Those travelling abroad should take seriously advice to pack their condoms and keep their needles to themselves: research published today in the open access journal Retrovirology shows that tourists, travellers and migrants from Greece, Portugal, Serbia and Spain actively export HIV-1 subtype B to other European nations.
An international team of scientists used samples from 17 European countries to construct a viral phylogeography - a geographic pattern of genetic information taken from viruses at a number of locations that can be used to track how and when it spread (this technique has recently been applied to the bird flu virus H5N1.) HIV-1 subtype B is the most prevalent form of the HIV virus circulating in Europe today.
The results showed that for three countries (Austria, Poland and Luxembourg) no significant exporting migration was observed. Whereas Greece, Portugal, Serbia and Spain were a source of subtype B to other countries. Notably, the virus spread widely from Greece and Spain to seven and five target countries respectively. Other countries had narrower targets, with Italy exporting HIV to Austria, and Portugal passing the virus primarily to Luxembourg (some 13% of Luxembourg's population is Portuguese). Other nations such as Austria, Belgium, Denmark, Germany and Luxembourg showed only limited export of HIV-1 subtype B, while for Italy, Israel, Norway, the Netherlands, Sweden, Switzerland and the UK the authors inferred significant bidirectional migration. For Poland no significant migration was found.
According to the first author, Dimitrios Paraskevis, 'Popular tourist destinations like Greece, Portugal and Spain probably spread HIV with tourists infected during their holidays. To a large extent HIV spread within Poland is due to injecting drug users, who make up around half of the HIV-infected population. Viruses move around with travellers - thus health programmes within countries should not only target the national populations, prevention efforts must also be aimed at migrants, travellers and tourists - who are both major sources and targets of HIV.'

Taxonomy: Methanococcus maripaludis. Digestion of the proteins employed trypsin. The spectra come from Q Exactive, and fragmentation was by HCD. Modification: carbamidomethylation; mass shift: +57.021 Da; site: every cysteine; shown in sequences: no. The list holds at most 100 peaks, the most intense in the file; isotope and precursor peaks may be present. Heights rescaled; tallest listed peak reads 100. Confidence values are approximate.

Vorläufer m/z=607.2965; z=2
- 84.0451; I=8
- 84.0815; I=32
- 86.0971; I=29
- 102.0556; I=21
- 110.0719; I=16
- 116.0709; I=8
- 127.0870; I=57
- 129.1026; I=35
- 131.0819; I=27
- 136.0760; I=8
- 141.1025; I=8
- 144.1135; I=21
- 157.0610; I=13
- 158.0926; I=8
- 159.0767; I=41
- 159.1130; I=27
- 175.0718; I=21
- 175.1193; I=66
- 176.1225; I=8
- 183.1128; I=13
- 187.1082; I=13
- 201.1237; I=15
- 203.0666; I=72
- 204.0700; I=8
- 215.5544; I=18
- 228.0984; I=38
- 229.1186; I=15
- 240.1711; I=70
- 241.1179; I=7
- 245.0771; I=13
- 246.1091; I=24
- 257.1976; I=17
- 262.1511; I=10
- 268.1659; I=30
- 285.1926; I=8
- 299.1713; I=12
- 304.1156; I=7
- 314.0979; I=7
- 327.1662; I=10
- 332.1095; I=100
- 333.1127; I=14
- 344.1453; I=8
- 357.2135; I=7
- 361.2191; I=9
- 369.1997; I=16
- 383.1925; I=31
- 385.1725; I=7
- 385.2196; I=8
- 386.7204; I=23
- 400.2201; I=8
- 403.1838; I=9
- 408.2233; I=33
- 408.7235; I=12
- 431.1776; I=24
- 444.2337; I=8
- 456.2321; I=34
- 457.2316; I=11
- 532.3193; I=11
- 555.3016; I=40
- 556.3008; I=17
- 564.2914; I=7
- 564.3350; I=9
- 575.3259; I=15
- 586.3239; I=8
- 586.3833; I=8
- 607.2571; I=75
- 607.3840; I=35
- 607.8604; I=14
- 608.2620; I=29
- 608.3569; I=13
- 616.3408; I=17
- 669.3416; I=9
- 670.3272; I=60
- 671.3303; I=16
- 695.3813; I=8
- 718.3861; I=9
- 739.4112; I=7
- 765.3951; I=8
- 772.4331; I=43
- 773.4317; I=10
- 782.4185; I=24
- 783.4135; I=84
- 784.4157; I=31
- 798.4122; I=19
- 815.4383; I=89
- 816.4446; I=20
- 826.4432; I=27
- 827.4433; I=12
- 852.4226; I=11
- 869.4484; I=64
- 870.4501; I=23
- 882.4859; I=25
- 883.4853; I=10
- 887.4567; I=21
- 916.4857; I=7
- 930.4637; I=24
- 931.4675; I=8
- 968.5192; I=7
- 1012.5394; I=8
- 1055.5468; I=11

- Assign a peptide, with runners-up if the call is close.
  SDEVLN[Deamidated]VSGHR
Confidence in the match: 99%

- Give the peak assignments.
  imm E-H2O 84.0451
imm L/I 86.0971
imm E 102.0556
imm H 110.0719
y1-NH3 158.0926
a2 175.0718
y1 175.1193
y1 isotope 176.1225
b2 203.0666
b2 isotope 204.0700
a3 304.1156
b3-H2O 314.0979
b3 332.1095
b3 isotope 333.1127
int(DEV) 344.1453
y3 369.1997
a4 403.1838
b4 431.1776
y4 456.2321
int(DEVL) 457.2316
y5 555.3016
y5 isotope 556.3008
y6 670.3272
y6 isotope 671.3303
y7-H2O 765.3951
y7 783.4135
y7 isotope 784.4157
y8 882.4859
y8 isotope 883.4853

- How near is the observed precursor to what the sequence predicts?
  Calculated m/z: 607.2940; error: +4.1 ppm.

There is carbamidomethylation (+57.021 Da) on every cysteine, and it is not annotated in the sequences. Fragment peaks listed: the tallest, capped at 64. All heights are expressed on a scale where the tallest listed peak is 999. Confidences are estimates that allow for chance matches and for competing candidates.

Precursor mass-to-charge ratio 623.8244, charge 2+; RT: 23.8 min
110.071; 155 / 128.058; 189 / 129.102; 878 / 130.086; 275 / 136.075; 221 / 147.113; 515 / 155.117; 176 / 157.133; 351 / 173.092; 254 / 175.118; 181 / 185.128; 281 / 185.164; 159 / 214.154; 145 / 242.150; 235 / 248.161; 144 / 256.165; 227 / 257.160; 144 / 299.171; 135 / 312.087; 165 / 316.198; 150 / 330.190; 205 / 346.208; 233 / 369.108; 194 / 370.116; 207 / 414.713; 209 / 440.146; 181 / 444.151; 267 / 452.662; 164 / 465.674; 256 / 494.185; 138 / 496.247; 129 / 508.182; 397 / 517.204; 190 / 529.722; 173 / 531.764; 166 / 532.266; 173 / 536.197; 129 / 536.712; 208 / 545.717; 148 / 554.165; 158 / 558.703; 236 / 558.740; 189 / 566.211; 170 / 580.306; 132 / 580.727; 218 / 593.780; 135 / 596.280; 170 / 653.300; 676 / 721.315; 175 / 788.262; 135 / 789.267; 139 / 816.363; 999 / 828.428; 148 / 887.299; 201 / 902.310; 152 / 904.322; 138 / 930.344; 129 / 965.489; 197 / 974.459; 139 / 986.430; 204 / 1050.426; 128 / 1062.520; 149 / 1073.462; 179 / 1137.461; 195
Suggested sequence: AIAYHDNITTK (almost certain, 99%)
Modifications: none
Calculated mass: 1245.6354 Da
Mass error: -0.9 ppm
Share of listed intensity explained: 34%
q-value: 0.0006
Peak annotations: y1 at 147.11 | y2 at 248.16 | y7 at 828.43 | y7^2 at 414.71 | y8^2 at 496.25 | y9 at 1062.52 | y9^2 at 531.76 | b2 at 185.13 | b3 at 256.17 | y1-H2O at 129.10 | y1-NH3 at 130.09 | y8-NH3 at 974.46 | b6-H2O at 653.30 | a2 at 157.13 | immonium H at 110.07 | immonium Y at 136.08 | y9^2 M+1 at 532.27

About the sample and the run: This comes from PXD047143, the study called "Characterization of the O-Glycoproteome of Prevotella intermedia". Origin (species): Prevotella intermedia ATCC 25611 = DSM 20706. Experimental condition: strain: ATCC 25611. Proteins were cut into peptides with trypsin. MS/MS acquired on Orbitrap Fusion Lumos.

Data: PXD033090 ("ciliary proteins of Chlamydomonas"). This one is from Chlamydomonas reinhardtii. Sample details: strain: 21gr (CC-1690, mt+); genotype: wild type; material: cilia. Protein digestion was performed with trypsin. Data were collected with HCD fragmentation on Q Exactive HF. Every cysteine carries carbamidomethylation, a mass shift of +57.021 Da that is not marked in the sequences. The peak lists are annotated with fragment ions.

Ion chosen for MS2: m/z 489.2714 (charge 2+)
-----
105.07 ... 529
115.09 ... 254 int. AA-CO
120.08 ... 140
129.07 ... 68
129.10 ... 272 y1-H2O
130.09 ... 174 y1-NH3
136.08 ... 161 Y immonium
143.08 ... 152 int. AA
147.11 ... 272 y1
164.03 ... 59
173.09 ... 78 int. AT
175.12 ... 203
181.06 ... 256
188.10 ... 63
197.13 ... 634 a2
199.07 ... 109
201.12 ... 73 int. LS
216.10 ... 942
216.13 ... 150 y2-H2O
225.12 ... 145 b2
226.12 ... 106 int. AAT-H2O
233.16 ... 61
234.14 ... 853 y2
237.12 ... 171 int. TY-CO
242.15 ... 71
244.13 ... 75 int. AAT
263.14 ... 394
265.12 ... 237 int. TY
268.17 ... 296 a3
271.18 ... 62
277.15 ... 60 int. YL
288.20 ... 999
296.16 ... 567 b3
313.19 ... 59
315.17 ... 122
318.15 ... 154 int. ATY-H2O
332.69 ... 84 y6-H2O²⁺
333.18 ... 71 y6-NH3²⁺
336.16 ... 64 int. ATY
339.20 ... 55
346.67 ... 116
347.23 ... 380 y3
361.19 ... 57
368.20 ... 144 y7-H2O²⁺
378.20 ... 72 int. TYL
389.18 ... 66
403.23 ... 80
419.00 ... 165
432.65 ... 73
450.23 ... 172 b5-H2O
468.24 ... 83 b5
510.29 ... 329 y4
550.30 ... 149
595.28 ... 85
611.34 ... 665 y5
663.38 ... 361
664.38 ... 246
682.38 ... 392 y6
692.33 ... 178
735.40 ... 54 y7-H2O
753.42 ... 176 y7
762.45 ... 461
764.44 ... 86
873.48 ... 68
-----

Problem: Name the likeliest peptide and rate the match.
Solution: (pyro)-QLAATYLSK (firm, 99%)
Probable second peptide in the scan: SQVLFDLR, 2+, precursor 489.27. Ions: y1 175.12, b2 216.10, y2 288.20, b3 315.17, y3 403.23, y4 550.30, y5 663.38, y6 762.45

Notes to Editors
Tracing the HIV-1 subtype B mobility in Europe: a phylogeographic approach
Dimitrios Paraskevis, Oliver Pybus, Gkikas Magiorkinis, Angelos Hatzakis, Annemarie MJ Wensing, David A van de Vijver, Jan Albert, Guiseppe Angarano, Birgitta Äsjö, Claudia Balotta, Enzo Boeri, Ricardo Camacho, Marie-Laure Chaix, Suzie Coughlan, Dominique Costagliola, Andrea DeLuca, Carlos de Mendoza, Inge Derdelinckx, Zehava Grossman, Osama Hamouda, I M Hoepelman, Andrzej Horban, Klaus Korn, Claudia Kuecherer, Thomas Leitner, Clive Loveday, Eilidh Macrae, I Maljkovic, Laurence Meyer, Claus Nielsen, Eline LM Op de Coul, Vidar Ormaasen, Luc Perrin, Elisabeth Puchhammer-Stöckl, Lidia Ruiz, Mika Salminen, Jean-Claude Schmit, Rob Schuurman, Vincent Soriano, J Stanczak, Maja Stanojevic, Daniel Struck, Kristel Van Laethem, M Violin, Sabine Yerly, Maurizio Zazzi, Charles A Boucher and Anne-Mieke Vandamme
Retrovirology (in press)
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2. With regard to the spatial dispersal of the HIV subtype B sequences across viral phylogenies, in most of the countries in Europe the epidemic was introduced by multiple sources and subsequently spread within local networks. Poland provides an exception where most of the infections were the result of a single point introduction.
3. A map demonstrating the spread of HIV can be found here:
4. Retrovirology is a stringently peer-reviewed journal edited by Kuan-Teh Jeang (USA), Monsef Benkirane (France), Ben Berkhout (the Netherlands), Masahiro Fujii (Japan), Michael Lairmore (USA), Andrew Lever (UK), and Mark Wainberg (Canada) with the assistance of an internationally renowned Editorial Board. Retrovirology has an Impact Factor of 4.04. Read all the latest news from Retrovirology, on the Retrovirology blog: http://blogs.
5. In conjunction with BioMed Central, Retrovirology is hosting Frontiers of Retrovirology - Complex Retroviruses, retroelements and their hosts conference in Montpellier, France, September 21 to 23, 2009. This conference will bring together leading human retrovirus researchers to review current progress and to chart future challenges.
6. BioMed Central (http://www.